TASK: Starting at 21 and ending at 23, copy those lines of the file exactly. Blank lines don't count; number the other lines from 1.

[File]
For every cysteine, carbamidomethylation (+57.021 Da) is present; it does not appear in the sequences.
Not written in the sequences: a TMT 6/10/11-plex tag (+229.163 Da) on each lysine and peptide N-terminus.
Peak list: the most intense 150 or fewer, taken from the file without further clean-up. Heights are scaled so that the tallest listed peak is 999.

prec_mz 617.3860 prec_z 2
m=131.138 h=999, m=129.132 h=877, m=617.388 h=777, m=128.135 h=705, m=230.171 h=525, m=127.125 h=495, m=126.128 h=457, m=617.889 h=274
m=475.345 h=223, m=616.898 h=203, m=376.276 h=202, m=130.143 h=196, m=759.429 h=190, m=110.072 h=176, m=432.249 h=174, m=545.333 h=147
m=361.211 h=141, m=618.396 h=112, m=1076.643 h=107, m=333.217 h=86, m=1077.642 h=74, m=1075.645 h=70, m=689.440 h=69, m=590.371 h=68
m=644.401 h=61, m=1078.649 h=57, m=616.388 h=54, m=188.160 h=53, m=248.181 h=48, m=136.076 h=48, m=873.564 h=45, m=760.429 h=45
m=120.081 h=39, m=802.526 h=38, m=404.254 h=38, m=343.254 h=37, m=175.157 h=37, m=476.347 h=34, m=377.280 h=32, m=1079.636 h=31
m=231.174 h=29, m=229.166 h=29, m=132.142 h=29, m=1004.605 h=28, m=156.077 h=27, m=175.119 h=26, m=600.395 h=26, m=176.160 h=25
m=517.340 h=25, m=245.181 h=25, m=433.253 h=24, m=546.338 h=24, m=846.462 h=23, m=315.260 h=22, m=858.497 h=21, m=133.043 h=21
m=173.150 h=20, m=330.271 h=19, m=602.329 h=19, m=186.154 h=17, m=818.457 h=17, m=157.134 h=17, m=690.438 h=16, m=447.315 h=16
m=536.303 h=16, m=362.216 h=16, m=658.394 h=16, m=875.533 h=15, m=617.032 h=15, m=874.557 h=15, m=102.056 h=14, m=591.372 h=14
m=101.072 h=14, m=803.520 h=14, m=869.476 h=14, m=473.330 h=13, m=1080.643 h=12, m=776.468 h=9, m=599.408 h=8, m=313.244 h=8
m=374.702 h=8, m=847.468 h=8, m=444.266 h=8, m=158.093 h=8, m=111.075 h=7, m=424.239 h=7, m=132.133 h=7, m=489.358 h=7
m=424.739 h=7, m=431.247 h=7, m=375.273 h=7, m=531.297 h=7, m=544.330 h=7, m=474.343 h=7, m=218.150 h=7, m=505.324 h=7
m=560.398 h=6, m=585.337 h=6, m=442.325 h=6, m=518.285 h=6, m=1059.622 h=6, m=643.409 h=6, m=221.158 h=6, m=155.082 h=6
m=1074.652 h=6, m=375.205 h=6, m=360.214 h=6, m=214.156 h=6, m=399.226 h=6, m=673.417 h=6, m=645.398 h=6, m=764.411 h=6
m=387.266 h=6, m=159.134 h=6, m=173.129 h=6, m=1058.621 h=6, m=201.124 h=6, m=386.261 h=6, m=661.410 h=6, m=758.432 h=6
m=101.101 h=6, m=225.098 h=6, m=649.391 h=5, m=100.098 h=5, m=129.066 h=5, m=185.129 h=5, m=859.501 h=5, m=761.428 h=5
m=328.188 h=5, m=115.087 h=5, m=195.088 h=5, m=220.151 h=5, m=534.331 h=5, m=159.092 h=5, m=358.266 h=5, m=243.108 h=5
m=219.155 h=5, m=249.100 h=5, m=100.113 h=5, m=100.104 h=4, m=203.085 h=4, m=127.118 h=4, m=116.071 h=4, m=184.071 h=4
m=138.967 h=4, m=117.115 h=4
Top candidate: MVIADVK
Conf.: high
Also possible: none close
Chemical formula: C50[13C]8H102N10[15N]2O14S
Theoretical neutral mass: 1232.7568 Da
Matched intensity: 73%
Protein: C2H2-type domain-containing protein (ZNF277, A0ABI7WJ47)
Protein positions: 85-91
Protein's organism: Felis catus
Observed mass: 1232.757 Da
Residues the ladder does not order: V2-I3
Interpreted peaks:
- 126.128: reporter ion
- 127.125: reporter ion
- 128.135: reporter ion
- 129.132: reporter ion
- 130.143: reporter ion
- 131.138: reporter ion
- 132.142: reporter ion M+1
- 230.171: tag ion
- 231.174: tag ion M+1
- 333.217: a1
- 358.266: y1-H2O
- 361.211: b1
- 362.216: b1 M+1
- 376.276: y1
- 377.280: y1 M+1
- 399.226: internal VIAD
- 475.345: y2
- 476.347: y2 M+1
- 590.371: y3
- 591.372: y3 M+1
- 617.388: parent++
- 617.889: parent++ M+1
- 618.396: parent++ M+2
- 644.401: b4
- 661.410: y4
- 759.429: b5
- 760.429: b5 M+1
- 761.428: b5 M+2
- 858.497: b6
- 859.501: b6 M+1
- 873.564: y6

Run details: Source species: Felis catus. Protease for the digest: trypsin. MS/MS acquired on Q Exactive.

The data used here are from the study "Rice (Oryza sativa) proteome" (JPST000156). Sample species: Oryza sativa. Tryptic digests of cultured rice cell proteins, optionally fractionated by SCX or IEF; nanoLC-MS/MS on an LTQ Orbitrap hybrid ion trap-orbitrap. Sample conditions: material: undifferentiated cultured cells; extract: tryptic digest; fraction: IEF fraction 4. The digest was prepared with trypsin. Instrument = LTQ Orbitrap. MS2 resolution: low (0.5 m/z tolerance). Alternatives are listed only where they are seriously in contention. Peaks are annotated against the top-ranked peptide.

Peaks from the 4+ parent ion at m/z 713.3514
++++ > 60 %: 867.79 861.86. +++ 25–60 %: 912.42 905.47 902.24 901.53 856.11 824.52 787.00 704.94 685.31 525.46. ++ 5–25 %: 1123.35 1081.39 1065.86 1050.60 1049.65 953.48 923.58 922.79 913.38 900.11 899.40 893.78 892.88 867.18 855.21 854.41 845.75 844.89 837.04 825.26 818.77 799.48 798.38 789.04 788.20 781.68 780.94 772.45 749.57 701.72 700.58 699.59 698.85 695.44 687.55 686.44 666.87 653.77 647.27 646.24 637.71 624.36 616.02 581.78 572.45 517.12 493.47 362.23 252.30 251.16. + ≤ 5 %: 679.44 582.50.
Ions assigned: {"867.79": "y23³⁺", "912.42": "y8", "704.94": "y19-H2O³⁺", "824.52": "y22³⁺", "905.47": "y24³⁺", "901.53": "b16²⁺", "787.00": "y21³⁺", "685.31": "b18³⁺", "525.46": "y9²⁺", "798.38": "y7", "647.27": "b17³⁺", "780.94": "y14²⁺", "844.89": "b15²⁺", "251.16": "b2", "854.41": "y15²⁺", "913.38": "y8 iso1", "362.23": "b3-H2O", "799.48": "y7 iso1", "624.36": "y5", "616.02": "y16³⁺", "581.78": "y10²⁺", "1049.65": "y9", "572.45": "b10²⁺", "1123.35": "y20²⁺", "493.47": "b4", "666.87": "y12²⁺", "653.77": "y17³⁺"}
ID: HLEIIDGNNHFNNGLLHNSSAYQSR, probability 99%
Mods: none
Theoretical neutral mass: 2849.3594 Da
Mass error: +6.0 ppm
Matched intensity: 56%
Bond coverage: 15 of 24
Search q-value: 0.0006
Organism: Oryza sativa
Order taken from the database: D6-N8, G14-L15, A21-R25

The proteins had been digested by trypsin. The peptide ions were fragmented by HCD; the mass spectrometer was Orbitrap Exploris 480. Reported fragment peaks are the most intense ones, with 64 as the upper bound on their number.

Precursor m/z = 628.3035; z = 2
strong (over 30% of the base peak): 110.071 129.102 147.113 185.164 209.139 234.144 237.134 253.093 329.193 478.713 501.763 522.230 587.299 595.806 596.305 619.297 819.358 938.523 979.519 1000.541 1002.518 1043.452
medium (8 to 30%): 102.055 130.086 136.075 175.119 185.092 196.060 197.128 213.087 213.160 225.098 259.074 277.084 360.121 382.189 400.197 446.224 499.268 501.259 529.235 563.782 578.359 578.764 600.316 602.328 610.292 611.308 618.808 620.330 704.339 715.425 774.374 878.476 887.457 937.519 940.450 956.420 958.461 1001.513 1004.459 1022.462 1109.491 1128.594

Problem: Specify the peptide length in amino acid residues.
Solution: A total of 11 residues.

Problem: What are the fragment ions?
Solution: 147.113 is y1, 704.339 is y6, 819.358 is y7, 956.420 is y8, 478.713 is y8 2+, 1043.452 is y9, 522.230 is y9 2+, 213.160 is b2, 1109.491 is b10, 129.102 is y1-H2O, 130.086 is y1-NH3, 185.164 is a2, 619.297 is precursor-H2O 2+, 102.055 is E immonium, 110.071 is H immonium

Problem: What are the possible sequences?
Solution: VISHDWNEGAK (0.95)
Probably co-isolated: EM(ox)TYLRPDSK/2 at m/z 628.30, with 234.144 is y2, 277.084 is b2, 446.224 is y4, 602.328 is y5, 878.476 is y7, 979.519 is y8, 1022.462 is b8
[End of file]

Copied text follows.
m=328.188 h=5, m=115.087 h=5, m=195.088 h=5, m=220.151 h=5, m=534.331 h=5, m=159.092 h=5, m=358.266 h=5, m=243.108 h=5
m=219.155 h=5, m=249.100 h=5, m=100.113 h=5, m=100.104 h=4, m=203.085 h=4, m=127.118 h=4, m=116.071 h=4, m=184.071 h=4
m=138.967 h=4, m=117.115 h=4